IL, you can approach this aurally or technically.
I prefer the aural approach. Have in your mind the tone you want to achieve and work until you have got there. This way, your body will adopt the correct technique naturally. It will be doing some of the things I shall describe later without you having spent hours throwing your arm weight around or exhausting your little finger through overwork
If this does not work, then try the technical approach.
In this particular passage, making the melody sing is a simple matter because the melody notes are always played without accompanying rh chords. You can try each of these three approachs, or a combination of them, depending in what suits you best:
- pure finger action. Lift your melody finger (usually the 5th) further and strike the key more quickly than when playing the accompanying chords. This will bring out a melody under any circumstances. The downside of this method is that you are striking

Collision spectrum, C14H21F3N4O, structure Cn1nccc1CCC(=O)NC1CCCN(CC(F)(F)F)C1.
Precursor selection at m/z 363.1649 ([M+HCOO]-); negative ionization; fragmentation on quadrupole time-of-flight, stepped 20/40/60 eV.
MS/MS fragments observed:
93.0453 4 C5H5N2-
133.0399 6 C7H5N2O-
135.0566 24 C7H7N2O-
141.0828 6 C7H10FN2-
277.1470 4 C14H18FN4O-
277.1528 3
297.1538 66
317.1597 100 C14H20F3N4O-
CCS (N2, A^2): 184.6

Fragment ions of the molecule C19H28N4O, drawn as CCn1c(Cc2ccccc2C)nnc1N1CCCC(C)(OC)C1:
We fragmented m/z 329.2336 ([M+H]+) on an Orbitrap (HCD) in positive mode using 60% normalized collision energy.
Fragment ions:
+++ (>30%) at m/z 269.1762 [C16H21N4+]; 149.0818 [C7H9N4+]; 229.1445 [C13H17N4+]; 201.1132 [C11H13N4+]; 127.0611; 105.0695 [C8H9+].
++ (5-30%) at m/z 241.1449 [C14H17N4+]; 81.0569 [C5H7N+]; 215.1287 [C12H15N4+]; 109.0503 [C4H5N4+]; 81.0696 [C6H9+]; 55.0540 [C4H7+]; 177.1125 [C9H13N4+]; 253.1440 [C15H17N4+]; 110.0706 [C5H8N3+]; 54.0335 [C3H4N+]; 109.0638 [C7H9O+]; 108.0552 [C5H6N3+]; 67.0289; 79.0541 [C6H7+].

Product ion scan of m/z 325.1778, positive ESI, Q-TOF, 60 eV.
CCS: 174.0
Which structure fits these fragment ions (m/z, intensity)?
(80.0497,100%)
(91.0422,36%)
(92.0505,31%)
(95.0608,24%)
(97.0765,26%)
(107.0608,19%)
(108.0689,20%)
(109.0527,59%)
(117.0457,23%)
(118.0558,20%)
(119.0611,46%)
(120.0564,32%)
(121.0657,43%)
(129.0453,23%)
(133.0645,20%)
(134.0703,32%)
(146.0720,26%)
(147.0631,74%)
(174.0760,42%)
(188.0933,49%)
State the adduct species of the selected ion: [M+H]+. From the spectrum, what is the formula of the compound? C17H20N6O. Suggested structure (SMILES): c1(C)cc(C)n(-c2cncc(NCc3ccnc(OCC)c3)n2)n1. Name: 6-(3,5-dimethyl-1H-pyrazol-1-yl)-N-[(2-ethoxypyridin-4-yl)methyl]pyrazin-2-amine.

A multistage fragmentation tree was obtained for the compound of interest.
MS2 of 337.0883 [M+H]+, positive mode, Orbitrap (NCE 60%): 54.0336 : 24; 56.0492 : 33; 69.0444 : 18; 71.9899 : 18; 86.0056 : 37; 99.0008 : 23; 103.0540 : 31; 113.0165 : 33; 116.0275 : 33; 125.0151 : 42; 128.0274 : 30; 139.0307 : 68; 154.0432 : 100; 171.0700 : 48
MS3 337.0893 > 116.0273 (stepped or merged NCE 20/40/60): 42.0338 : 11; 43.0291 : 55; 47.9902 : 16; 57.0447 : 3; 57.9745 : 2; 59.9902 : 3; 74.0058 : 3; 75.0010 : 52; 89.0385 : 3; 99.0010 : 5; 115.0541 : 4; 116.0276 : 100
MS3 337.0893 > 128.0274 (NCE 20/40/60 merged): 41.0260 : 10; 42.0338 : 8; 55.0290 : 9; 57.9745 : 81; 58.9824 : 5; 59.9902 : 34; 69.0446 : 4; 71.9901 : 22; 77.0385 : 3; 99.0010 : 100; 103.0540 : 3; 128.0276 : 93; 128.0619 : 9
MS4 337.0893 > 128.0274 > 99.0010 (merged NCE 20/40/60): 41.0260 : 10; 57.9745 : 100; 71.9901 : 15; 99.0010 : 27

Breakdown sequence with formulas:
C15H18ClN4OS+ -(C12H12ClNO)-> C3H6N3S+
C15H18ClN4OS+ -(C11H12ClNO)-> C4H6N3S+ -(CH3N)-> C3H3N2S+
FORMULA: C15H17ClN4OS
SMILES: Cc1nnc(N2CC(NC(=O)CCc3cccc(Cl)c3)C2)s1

, not caressing the keys - not good when trying to make a melody sing rather than merely louder.
- moving your wrist and elbow towards the melody note as you play it. 'Throwing' your arm weight sideways towards the note is a good way of thinking of it. This is especially useful in the second section, as melody notes climb up and down the arpeggio. It produces extra sound by virtue of using more weight.
- arm weight. If you already use the weight of you arm to produce a cantabile then you will understand the benefit. You play the melody note at the bottom of the downswing, just at the very split second you begin the upswing - your arm and wrist need to be light and flexible. This had the added advantage of taking your weight away from the subsequent accompanying chords. It is also the hardest to do - you will need to be thoroughly comfortable with melodic tone control by arm weight, to be successful.
A couple more tips:
- when playing the accompaniment chords, keep you lower arms as light as possible. Take all the weight with the muscles of your upper arm; your elbows and wrists only do just enough work to stop your hands falling off the keys.
- remember the pedal will sustain the long melody notes for you, so don't hang on to them. Let go of them and you can concentrate on the right touch for the chords. This way, you might even be able to get some gently dynamic shaping into them as well - then you are really
playing this passage.
Hope this helps